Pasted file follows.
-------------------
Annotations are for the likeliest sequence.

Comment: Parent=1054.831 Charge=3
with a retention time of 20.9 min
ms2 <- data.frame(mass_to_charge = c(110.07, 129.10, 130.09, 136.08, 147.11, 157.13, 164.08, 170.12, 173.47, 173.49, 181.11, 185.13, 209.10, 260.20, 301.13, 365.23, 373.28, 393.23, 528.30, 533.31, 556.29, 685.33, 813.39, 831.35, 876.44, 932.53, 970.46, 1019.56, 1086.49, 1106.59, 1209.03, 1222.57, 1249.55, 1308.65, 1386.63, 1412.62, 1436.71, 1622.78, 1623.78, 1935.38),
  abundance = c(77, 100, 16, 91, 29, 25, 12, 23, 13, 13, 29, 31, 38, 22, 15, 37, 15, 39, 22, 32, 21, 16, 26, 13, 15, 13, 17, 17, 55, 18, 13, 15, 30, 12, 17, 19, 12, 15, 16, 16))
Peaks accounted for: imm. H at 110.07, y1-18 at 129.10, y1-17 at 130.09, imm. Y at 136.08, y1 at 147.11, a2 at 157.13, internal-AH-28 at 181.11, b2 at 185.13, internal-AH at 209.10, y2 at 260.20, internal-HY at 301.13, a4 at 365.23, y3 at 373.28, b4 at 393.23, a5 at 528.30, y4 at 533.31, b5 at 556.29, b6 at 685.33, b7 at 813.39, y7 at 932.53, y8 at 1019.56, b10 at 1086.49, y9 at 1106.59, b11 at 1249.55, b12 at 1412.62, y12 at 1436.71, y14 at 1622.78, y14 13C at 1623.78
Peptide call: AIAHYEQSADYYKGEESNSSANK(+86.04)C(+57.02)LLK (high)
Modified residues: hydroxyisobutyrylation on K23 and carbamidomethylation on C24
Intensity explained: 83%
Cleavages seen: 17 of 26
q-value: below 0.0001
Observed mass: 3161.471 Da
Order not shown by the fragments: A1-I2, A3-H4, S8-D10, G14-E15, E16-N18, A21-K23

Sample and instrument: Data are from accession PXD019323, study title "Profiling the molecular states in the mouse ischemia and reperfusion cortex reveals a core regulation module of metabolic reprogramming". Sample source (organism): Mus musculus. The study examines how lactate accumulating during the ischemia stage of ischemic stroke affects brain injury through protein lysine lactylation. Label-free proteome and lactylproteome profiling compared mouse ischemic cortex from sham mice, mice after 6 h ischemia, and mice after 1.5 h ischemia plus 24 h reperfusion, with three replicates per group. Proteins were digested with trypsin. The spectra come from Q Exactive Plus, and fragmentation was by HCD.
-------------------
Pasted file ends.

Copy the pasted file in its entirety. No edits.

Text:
Annotations are for the likeliest sequence.

Comment: Parent=1054.831 Charge=3
with a retention time of 20.9 min
ms2 <- data.frame(mass_to_charge = c(110.07, 129.10, 130.09, 136.08, 147.11, 157.13, 164.08, 170.12, 173.47, 173.49, 181.11, 185.13, 209.10, 260.20, 301.13, 365.23, 373.28, 393.23, 528.30, 533.31, 556.29, 685.33, 813.39, 831.35, 876.44, 932.53, 970.46, 1019.56, 1086.49, 1106.59, 1209.03, 1222.57, 1249.55, 1308.65, 1386.63, 1412.62, 1436.71, 1622.78, 1623.78, 1935.38),
  abundance = c(77, 100, 16, 91, 29, 25, 12, 23, 13, 13, 29, 31, 38, 22, 15, 37, 15, 39, 22, 32, 21, 16, 26, 13, 15, 13, 17, 17, 55, 18, 13, 15, 30, 12, 17, 19, 12, 15, 16, 16))
Peaks accounted for: imm. H at 110.07, y1-18 at 129.10, y1-17 at 130.09, imm. Y at 136.08, y1 at 147.11, a2 at 157.13, internal-AH-28 at 181.11, b2 at 185.13, internal-AH at 209.10, y2 at 260.20, internal-HY at 301.13, a4 at 365.23, y3 at 373.28, b4 at 393.23, a5 at 528.30, y4 at 533.31, b5 at 556.29, b6 at 685.33, b7 at 813.39, y7 at 932.53, y8 at 1019.56, b10 at 1086.49, y9 at 1106.59, b11 at 1249.55, b12 at 1412.62, y12 at 1436.71, y14 at 1622.78, y14 13C at 1623.78
Peptide call: AIAHYEQSADYYKGEESNSSANK(+86.04)C(+57.02)LLK (high)
Modified residues: hydroxyisobutyrylation on K23 and carbamidomethylation on C24
Intensity explained: 83%
Cleavages seen: 17 of 26
q-value: below 0.0001
Observed mass: 3161.471 Da
Order not shown by the fragments: A1-I2, A3-H4, S8-D10, G14-E15, E16-N18, A21-K23

Sample and instrument: Data are from accession PXD019323, study title "Profiling the molecular states in the mouse ischemia and reperfusion cortex reveals a core regulation module of metabolic reprogramming". Sample source (organism): Mus musculus. The study examines how lactate accumulating during the ischemia stage of ischemic stroke affects brain injury through protein lysine lactylation. Label-free proteome and lactylproteome profiling compared mouse ischemic cortex from sham mice, mice after 6 h ischemia, and mice after 1.5 h ischemia plus 24 h reperfusion, with three replicates per group. Proteins were digested with trypsin. The spectra come from Q Exactive Plus, and fragmentation was by HCD.